Every underdog sports drama is something you've seen before, so how do you make things different? For one, you give the audience two underdogs: the first is Anina (Saiyami Kher), a promising cricketer who loses her right hand in an accident, and the second is Paddy (Abhishek Bachchan), a once-promising player who is now a drunk and who now reshapes Anina from batter to spin bowler. But even this has been seen before: the stern, down-on-his-luck coach and his determined ward. So how do you still push the narrative into a different zone? By adding an angle we saw in Dushman, that film in which Rajesh Khanna played a sinner who was asked to do something to repent for his sins as his punishment. Is it better to throw a man into jail for what he has done, or give him a chance to correct his mistakes (and then, maybe, throw him into jail)? This isn't something that comes up in your usual underdog sports drama.
Based on a one-line synopsis, you'd find nothing new in Ghoomer – but R Balki and his co-writers (Rahul Sengupta, Rishi Virmani) manage to put a new, um, spin on this old story. The Balki-isms are all over: in the way the palindromic nature of Anina's name comes to reflect in her cricket, in the way Angad Bedi is reduced to pretty-boy arm candy the way heroines usually are, in the way destiny brings Paddy into Anina's life, and in the too-clever wordplay (leftie hai/ left hi hai, or the nickname of 'Lady Dhaaga', or the conflation of 'bol' and 'bowl'). But consider a line like "your left hand has to earn the right to bowl". The left / right wordplay is clever, sure – but there's a deeper meaning in this statement, that you have to work very hard to get what you want. Life owes no one anything. Even the 'Lady Dhaaga' bit comes to mean something by the end.
Ghoomer hits all the right notes. (Translation: I was tearing up big time during the big match at the end). The cast is solid – especially Shabana Azmi as Anina's no-nonsense grandmother. And Balki writes a great monologue for Paddy, where he juxtaposes the "logic" that makes us look for meaning versus the "magic" that makes things happen effortlessly. At this moment, you see why Paddy – shut in a dark and gloomy home, as opposed to Anina's sunshine-bright residence – is the way he is. Yes, this is a feel-good film. Anina is welcomed back to cricket in a way that defies "logic" and suggests "magic". Her selectors do the right thing. Her teammates are super-welcoming. Her boyfriend is super-supportive. Her big cricket debut after the loss of her hand is a huge success. (But then, you knew that.) And all of India cheers for her, watching… womens' cricket.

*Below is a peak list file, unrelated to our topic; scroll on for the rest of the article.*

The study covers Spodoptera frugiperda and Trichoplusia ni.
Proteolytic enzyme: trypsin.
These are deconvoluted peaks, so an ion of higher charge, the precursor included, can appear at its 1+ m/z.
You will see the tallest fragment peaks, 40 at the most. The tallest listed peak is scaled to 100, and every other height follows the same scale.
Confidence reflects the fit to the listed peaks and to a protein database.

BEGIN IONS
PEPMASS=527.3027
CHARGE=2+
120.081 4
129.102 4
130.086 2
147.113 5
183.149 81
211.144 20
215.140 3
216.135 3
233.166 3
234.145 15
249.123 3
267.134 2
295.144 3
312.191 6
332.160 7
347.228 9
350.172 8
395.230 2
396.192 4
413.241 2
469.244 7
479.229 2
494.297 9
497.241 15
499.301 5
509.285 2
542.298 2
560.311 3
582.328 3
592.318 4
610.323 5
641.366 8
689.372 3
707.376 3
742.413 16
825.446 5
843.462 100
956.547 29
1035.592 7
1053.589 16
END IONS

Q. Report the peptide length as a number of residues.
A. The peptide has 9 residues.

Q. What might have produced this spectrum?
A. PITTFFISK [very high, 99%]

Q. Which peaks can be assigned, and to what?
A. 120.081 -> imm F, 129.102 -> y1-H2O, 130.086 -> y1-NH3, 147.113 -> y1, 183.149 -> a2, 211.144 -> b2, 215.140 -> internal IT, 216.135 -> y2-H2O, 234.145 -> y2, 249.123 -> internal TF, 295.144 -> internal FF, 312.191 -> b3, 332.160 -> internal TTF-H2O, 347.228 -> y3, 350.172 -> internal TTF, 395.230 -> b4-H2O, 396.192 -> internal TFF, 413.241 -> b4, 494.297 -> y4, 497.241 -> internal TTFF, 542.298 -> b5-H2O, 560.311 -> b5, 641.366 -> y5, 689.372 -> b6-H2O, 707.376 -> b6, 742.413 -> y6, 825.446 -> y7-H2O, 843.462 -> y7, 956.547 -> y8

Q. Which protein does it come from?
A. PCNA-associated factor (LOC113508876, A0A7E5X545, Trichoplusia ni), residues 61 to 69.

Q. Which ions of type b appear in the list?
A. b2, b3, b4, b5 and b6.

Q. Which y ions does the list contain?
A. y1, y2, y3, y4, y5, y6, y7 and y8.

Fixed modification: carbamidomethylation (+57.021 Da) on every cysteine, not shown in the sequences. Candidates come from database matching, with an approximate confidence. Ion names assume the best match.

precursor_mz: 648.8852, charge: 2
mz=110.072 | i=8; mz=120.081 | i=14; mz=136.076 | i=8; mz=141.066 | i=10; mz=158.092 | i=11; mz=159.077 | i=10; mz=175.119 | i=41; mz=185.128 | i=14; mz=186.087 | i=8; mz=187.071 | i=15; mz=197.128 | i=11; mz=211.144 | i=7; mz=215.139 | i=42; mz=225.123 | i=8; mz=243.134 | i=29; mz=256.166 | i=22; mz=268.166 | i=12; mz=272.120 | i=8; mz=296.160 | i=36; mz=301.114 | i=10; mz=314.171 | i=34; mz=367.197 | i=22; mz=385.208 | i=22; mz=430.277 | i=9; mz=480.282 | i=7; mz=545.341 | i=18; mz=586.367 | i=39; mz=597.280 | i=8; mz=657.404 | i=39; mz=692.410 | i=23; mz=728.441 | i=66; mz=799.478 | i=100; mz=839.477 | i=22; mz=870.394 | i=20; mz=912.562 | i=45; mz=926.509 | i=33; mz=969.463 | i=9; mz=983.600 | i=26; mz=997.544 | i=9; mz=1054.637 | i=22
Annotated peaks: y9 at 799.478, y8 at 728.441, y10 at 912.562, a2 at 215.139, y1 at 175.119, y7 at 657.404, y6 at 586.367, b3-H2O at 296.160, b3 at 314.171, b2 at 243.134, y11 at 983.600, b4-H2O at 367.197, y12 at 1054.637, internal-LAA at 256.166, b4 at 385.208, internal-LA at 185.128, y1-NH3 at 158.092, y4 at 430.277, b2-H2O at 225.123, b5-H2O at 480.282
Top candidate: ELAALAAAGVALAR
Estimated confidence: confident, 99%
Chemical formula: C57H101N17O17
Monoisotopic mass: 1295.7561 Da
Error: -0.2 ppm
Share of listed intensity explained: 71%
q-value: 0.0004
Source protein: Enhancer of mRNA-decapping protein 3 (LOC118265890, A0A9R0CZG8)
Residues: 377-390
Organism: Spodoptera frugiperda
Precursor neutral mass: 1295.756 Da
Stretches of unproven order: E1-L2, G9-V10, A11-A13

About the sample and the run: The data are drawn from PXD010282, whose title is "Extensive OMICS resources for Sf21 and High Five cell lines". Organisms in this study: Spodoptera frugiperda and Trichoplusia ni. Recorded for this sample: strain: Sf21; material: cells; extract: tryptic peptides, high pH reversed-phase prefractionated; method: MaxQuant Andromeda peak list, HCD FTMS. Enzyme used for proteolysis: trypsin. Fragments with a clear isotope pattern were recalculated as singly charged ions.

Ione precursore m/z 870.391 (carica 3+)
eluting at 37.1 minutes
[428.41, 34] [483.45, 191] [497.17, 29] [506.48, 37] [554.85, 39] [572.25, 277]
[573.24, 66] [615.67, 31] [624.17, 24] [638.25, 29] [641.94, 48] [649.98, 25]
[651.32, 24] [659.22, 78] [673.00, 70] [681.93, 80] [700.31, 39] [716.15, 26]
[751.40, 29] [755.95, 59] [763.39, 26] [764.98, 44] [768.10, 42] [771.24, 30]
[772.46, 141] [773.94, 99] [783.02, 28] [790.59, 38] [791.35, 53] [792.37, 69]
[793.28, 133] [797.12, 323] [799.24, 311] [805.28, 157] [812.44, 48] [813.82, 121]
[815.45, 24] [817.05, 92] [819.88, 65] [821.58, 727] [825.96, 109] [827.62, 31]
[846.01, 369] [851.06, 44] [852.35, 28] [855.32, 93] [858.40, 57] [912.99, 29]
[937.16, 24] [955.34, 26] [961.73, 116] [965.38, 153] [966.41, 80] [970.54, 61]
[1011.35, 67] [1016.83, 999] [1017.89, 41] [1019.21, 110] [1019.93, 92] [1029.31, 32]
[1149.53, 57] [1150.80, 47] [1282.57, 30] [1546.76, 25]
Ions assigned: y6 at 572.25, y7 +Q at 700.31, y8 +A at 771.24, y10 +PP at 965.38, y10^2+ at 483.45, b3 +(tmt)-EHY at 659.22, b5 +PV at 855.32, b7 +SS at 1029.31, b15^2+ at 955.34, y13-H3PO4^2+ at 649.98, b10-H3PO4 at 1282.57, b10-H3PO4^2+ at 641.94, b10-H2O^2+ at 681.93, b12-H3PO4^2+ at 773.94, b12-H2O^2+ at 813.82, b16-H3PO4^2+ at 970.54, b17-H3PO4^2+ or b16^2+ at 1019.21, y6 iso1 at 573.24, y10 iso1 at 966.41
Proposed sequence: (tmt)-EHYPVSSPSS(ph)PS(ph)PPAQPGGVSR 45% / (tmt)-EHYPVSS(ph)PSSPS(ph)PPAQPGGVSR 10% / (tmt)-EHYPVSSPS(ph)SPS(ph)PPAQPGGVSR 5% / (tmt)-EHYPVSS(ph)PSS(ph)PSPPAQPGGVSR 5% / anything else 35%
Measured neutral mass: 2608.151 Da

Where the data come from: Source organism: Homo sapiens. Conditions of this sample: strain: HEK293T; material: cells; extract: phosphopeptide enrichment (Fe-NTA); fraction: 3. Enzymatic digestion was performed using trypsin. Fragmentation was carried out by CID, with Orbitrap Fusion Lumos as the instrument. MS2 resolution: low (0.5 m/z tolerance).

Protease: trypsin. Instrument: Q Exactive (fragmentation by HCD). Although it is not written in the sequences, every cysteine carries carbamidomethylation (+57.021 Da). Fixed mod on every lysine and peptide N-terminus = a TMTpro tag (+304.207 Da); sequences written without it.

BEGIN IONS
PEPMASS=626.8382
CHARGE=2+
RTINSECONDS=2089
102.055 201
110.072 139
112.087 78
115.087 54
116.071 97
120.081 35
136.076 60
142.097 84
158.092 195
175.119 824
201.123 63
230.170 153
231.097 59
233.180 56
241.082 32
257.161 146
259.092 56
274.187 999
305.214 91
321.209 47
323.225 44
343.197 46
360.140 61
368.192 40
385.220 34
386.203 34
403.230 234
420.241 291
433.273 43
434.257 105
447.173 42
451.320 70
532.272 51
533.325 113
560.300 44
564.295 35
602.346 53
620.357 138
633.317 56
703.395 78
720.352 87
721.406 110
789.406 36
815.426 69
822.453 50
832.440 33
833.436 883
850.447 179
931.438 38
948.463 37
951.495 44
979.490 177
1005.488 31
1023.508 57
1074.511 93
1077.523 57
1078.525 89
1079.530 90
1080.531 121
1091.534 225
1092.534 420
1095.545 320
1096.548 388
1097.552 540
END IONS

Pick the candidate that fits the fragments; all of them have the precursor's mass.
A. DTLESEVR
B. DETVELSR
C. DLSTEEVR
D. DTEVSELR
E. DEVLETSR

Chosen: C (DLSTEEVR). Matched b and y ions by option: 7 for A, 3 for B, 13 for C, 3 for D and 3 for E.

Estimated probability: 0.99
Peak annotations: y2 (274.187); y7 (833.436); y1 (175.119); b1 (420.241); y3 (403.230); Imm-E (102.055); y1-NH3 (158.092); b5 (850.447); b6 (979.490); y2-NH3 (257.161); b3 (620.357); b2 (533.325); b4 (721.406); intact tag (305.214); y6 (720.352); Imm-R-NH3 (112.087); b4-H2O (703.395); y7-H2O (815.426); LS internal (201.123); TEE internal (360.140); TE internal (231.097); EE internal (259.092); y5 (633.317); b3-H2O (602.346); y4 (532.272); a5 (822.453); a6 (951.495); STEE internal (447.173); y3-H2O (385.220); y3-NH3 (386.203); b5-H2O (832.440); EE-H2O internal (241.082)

But in this film's equivalent of Lagaan's last-ball sixer – there's real darkness and rage behind that moment, a genuine sense of unfairness and betrayal. Saiyami Kher shows it all on her wide-open face, and Abhishek Bachchan lays bare his dark side in a way he hasn't since, perhaps, Ram Gopal Varma's Naach. There's real pain when he says he wants to know what winning feels like. Anina gets a scene of self-pity where she lashes out at her boyfriend, but Paddy has moved beyond self-pity and is now neck-deep in self-hatred. He has a transwoman rakhi sister (Ivanka Das) whom he's both gruffly affectionate to and yet shockingly dismissive of. Because he hates himself so much (the real reason comes later), he cannot stand anyone showing him any kind of love. And with the supremely talented Anina, we sense that he sees what he once was, and this is why he is so cruel to her after she has been selected to represent India.
Balki leaves all this as subtext for us to read if we want to – but it's there. He does not "redeem" Paddy in front of our eyes. He does not hit the scenes hard, whether it's Anina's post-accident trauma or Paddy's big secret. The visuals, the lines speak for themselves, and I was terribly moved by Paddy's reason for helping Anina: "kisi se bewajah koi cheez chheena jaye… toh galat hai". I'm paraphrasing, but the gist is this: It's wrong if something is snatched away from someone without reason. And by the film's end, you realise how this line truly ties up with these characters. And yet, Paddy does not show any sympathy for Anina, whose right hand has been snatched away without reason, without "logic". Because he knows that her path ahead is tough, and he cannot afford to be soft on her.
These scenes reminded me of Amitabh Bachchan in Black. His character was equally tough on his pupil. In Ghoomer, there's an air of destiny and darker things that we don't usually see in Balki's cinema. It's fate that brings Paddy into Anina's life. It's the same fate that makes her lose her hand. And it's that same fate that makes Paddy return to her life to reshape her back into a cricketer. This sense of destiny is present in Amit Trivedi's excellent Purnaviram, a song that gives us an ending of something, a beginning of something else. With Chup and Ghoomer, Balki seems to have entered a new phase that's darker and more exciting than what we knew him for earlier. I have always been a fan (even when the films have been facile and underwhelming), but now, he may have just positioned himself at a place where the Balki-style glibness is giving way to Balki-style gravitas. Now that's a brand new spin.